COMMENTARY

Deck the halls with films of horror

Some of us want a jump-scare with our jingle bells and knives with our nog

By Alison Stine

Published December 20, 2021 7:00PM (EST)

Gizmo the mogwai hides in a tool box in a scene from the 1984 film "Gremlins" (Warner Brothers/Getty Images)
Gizmo the mogwai hides in a tool box in a scene from the 1984 film "Gremlins" (Warner Brothers/Getty Images)

I'm always a little sad come Nov. 1. My favorite holiday, Halloween, is over, and so too is the ready availability of horror films. Every streaming service and cable channel highlights horror during spooky season — a lot of people want to watch a scary movie in October. In December? It seems only the diehards among us want a jump-scare with our jingle bells, or some knives with our nog.

But holiday horror can provide an escape from the unrelenting optimism of the season, along with harkening back to what brought us here in the first place. Some Christmas traditions have pagan origins, and even movies like the classic stop motions which are not technically supposed to be scary, dwell in darkness, especially when we were confused children watching them. The Burgermeister Meisterburger of the trippy, 1970s TV special "Santa Claus is Comin' to Town" terrified me, as did its images of a burned town and the spindle-fingered Winter Warlock. 

The very first holiday horror I was exposed to was not intended to be horror at all: 1934's "Babes in Toyland," the operetta-based Laurel and Hardy classic which, growing up, was a favorite of my father's. But even that Christmas musical comedy has a villain, a threatened eviction, forced marriage, near-drowning, and grotesque demons summoned by banging on a stalactite in "Boogeyland," a kind of hellish alternate dimension accessed via a well.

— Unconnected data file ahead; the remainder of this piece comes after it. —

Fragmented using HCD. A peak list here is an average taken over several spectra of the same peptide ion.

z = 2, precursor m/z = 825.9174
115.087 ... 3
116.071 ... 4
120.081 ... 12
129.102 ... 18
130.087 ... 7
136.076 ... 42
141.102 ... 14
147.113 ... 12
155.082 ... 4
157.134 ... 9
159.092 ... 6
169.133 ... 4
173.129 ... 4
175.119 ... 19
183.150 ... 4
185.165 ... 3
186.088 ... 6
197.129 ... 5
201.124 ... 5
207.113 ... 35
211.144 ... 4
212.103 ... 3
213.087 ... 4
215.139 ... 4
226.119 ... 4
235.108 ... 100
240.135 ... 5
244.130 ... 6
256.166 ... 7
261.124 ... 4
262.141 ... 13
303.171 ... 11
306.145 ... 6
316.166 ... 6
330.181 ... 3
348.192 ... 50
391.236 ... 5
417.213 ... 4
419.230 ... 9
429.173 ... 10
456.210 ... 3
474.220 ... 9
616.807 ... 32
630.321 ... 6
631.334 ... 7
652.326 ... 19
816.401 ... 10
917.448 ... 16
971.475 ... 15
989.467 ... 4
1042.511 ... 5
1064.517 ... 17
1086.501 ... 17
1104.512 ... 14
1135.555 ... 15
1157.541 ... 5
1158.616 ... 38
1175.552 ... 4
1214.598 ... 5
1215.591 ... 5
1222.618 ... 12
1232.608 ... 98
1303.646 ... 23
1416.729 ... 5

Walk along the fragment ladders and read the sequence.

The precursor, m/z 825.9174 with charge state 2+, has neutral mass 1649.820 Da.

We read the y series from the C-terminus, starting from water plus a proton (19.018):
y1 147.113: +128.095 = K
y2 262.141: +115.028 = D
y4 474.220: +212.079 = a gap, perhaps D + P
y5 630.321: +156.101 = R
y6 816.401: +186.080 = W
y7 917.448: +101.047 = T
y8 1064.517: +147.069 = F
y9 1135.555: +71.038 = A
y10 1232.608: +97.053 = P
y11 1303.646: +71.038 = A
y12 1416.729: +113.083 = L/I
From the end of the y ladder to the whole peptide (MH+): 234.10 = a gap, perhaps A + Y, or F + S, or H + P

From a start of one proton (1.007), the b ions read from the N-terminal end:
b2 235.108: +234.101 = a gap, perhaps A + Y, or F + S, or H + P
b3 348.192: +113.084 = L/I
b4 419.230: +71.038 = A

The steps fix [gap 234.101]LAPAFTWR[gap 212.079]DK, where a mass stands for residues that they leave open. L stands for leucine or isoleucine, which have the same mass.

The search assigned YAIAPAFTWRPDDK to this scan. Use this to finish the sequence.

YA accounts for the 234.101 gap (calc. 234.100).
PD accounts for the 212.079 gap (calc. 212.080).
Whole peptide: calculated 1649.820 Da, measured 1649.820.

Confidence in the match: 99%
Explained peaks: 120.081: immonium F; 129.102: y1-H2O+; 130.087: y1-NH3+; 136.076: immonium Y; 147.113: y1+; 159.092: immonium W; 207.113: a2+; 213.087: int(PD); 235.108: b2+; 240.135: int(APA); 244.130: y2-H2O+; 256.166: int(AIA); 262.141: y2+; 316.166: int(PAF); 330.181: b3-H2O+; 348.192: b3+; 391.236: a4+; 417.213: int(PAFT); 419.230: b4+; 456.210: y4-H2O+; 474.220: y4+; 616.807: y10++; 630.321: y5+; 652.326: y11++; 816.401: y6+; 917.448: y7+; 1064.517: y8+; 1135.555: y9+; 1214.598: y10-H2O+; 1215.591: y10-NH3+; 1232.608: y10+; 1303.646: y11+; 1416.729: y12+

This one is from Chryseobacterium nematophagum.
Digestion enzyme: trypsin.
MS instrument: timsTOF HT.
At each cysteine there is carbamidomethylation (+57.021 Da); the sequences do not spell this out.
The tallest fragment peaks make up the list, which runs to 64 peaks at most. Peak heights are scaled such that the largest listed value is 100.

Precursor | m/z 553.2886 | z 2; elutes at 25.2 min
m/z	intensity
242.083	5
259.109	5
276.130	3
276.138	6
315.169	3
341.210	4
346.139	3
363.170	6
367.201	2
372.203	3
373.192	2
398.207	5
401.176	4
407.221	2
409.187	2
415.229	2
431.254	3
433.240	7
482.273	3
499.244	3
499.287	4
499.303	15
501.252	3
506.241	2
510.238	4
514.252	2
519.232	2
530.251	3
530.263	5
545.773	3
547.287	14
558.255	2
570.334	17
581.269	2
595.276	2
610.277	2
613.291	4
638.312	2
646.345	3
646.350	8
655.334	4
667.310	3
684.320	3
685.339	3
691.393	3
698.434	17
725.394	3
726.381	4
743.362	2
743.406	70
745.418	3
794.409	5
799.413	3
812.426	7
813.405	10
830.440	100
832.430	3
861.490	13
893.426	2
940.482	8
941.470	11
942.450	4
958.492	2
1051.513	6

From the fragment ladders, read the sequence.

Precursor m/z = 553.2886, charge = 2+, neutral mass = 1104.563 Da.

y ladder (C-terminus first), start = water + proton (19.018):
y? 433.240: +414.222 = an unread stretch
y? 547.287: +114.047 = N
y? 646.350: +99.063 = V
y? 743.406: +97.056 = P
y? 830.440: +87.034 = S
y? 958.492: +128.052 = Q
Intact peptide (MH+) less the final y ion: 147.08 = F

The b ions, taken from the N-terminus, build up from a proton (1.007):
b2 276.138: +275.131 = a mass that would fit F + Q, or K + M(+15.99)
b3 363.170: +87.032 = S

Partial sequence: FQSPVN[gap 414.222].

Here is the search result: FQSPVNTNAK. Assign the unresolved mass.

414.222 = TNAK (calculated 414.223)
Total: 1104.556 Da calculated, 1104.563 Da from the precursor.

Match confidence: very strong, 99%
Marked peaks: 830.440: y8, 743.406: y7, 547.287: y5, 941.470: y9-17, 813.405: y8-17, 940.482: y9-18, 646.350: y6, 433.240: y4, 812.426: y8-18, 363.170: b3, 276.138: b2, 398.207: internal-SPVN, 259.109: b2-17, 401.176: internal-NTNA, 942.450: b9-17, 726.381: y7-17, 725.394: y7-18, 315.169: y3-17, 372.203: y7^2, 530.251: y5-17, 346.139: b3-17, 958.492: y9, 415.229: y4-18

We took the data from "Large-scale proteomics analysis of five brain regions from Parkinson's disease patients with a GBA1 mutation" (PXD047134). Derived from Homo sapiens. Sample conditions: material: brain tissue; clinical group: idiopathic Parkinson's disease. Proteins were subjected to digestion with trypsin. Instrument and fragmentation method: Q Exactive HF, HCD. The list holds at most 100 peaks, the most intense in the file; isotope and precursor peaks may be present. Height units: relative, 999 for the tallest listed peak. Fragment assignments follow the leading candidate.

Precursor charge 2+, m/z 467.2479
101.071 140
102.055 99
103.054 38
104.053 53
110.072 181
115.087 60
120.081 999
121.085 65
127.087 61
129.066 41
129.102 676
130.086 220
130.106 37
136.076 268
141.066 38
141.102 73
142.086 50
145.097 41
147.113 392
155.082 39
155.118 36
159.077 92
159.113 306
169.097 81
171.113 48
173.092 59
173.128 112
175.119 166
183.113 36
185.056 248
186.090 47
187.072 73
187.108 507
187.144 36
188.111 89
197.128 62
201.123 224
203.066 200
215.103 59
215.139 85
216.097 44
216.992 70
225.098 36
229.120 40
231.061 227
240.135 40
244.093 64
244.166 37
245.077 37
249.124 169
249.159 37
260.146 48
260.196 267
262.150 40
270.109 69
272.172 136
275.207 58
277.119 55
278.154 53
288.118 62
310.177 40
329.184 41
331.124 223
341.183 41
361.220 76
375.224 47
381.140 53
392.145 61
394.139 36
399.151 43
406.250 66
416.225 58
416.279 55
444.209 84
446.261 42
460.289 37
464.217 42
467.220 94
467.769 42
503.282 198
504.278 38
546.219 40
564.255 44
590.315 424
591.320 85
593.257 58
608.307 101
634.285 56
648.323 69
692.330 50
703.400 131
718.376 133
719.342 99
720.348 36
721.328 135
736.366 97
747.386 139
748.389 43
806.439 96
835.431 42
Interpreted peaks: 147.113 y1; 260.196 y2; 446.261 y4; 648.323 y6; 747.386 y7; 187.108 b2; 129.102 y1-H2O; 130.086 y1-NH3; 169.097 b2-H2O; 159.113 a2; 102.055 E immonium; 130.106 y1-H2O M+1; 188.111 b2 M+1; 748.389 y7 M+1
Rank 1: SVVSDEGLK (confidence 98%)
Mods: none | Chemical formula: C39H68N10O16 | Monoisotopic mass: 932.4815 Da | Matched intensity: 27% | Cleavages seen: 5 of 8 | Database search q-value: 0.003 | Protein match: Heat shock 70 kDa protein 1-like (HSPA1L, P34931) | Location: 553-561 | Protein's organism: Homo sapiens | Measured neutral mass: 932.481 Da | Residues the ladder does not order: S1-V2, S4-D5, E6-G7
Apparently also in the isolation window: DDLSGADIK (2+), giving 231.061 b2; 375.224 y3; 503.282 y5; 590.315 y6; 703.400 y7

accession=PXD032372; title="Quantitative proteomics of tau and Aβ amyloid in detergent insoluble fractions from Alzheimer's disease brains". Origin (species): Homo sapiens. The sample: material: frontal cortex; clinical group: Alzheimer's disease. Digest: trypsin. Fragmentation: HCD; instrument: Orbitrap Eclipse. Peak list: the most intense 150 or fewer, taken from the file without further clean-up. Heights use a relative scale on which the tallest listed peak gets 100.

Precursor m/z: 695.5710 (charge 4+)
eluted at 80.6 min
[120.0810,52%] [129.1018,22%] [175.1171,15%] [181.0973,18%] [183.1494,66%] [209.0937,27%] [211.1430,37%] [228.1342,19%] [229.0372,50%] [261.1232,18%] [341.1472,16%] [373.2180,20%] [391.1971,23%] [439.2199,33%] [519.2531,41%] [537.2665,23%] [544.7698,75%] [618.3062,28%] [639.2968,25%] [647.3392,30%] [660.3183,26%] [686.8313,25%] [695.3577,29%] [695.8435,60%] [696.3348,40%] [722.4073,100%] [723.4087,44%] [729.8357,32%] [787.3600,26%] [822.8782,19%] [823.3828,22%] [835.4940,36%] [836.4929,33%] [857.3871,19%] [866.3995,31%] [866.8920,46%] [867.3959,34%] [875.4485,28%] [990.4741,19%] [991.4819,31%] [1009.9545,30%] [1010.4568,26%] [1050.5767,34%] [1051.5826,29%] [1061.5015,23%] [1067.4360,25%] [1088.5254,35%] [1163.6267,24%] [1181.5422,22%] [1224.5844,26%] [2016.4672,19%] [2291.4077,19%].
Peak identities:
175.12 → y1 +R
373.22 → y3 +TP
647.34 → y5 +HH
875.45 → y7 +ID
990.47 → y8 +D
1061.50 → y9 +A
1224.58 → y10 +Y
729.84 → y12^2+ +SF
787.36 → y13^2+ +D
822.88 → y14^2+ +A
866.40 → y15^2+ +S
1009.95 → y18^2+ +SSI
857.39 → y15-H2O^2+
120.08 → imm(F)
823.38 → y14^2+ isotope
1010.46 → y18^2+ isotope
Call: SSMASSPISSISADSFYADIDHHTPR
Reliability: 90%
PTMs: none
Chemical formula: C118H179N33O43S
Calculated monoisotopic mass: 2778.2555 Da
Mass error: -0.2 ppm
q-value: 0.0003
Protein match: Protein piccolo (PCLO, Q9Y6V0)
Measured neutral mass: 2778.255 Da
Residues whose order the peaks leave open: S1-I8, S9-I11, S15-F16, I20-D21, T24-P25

Yes, we watched that on Christmas Eve.

RELATED: All hail the holiday aunt: the most untraditional character in traditional Christmas films

Many people's first foray into the dark holiday arts is likely "Gremlins," the 1984 Christopher Columbus–penned cautionary tale of what happens when your Christmas gift gets wet and you feed it after midnight. The movie's images of gremlins being dispatched in the microwave and blender scared me badly enough that I stayed away from the genre for a while. (With 1985's "Goonies," this was a bad time for kids and blenders, and I gave all small kitchen appliances a wide berth.)

But there's just something about blood on the snow, the stark contrast of still, natural beauty and violence, bright twinkling lights and cold chills. Winter is a dark time — the sun starts setting at four in the afternoon — and despite festivities like Christmas (or maybe because of them), it can get a little bleak. Perhaps especially now as we round our second pandemic winter, omicron on the horizon like a devouring snowman, we need a different kind of distraction.

Into this early twilight enter "Silent Night" (2021), written and directed by Camille Griffin and starring Keira Knightley, with Roman Griffin Davis as her young son Art (easily the best part of this dirge). The film is billed as a black comedy about the end of the world, but listen, the world has been ending for a while now, and there's not much comedy in this particular dark cloud. I knew the twist going into the film — it's not very twisty — but was still unprepared for how bleak this story of probable destruction at Christmastime was.